Our meadow design

Part of the back meadow areaEnlarge ©Janet Allen
Our meadow area

We call this our meadow, but we know that it's actually just meadow-ish. Basically, it's our sunny area where we plant native grasses and meadow-type native flowers.

We try to plant mostly lower-growing plants in the front and higher-growing plants in the back. We tried not to make this height progression too rigid, though (as if we could), because it would look too formal and perhaps might not be as appealing to wildlife.

MeadowEnlarge ©Janet Allen
Part of the meadow in our backyard

I had originally planted only flowers, but added native grasses after reading Sara Stein (see sidebar at right).

Some of the flowers are monarda (Monarda fistulosa), liatris (Liatris), brown-eyed susan (Rudbeckia), gray coneflower (Ratibida pinnata), Missouri primrose (Oenothera missouriensis), prairie smoke (Geum triflorum), and purple coneflower (Echinacea purpurea), among others.

Monarchs in the meadow  ©Janet Allen
Some monarchs visiting our meadow

Some of the grasses are switchgrass (Panicum virgatum 'Prairie Sky' and 'Shenandoah'), little bluestem (Schizachryrium scoparium), blue grama (Bouteloua gracilis), and others.

We have a mixture of native plants all growing together. The mixture changes as various plants reseed and others decline, but the variety is appealing to creatures and to us.

Our back yard from the roof  ©Janet Allen
Permanent paths in the back yard (and NO lawn)

An unforseen advantage is its location in front of our edible garden: it attracts a wealth of pollinators that helps keep our fruits and vegetables producing delicious produce.

(It's also an ideal "grocery store" for spiders looking for some tasty insects attracted by the flowers.)

Another native grass area in our back yard

Entering the back yard ©Janet AllenEntering the back yard

Our back yard is entirely enclosed by a wooden fence. There's no lawn at all. The path to the left goes toward the back on a gentle slope, and the path to the right goes to the door to the garage and to the sliding door to enter the house.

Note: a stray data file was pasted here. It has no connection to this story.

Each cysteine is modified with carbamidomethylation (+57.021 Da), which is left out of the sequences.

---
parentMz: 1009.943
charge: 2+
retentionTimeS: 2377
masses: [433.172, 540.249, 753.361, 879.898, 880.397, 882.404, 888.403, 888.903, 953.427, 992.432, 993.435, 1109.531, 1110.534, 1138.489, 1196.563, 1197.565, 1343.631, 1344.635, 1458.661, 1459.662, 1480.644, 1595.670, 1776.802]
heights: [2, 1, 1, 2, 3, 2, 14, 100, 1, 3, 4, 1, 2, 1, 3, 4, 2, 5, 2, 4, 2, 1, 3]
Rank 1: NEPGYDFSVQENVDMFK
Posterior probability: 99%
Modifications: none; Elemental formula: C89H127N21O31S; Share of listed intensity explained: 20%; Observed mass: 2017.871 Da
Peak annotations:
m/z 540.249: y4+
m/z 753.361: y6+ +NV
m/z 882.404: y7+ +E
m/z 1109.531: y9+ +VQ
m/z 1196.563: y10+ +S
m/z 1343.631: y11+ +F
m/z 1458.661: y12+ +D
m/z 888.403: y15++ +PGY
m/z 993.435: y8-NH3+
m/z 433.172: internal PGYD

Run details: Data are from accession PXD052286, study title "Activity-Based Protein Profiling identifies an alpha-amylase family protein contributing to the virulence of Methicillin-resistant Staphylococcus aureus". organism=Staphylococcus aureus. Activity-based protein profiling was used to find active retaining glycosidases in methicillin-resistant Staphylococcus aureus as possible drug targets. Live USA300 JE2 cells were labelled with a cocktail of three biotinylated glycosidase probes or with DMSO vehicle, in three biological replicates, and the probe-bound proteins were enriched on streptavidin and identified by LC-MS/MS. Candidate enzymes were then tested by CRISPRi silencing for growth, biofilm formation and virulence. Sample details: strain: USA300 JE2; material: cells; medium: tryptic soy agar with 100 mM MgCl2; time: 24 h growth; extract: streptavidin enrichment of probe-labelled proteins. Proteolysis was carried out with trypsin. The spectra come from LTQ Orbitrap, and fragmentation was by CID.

The grasses are all native grasses. They die back each year, so for much of the early summer, they're not as tall as they are in this photo.

native grasses(Enlarge) ©Janet Allen
A variety of native grasses

At first, we planned on using this just as a sitting area, but I became concerned about the sitting area backing up to a dropoff to the path below, so we decided to plant grasses there.

We built this area up to make it level with the main part of the sitting area between the house and the pond.

To build it up, we used buckets of sod we collected from the curb. (Someone put a lot of topsoil out to the curb when they were installing a fence. How can people put TOPSOIL out to the curb along with trash!)

Bee nest  ©Janet Allen
A bumble bee nest

That wasn't enough to build up this area, so we also filled it in with some extra cinder blocks we had lying around. Now I'm wondering first, whether it's a good idea to put cinder blocks in soil (probably not), and second, how long these grasses will continue to thrive when at least some of their roots must be exposed to air pockets in the cinder blocks. So far, this has worked out, but probably it wasn't the best thought-out idea.

And it turned out that bumble bees approve of this area! We were delighted to watch this bumble bee colony throughout the summer when they nested in this native grass area.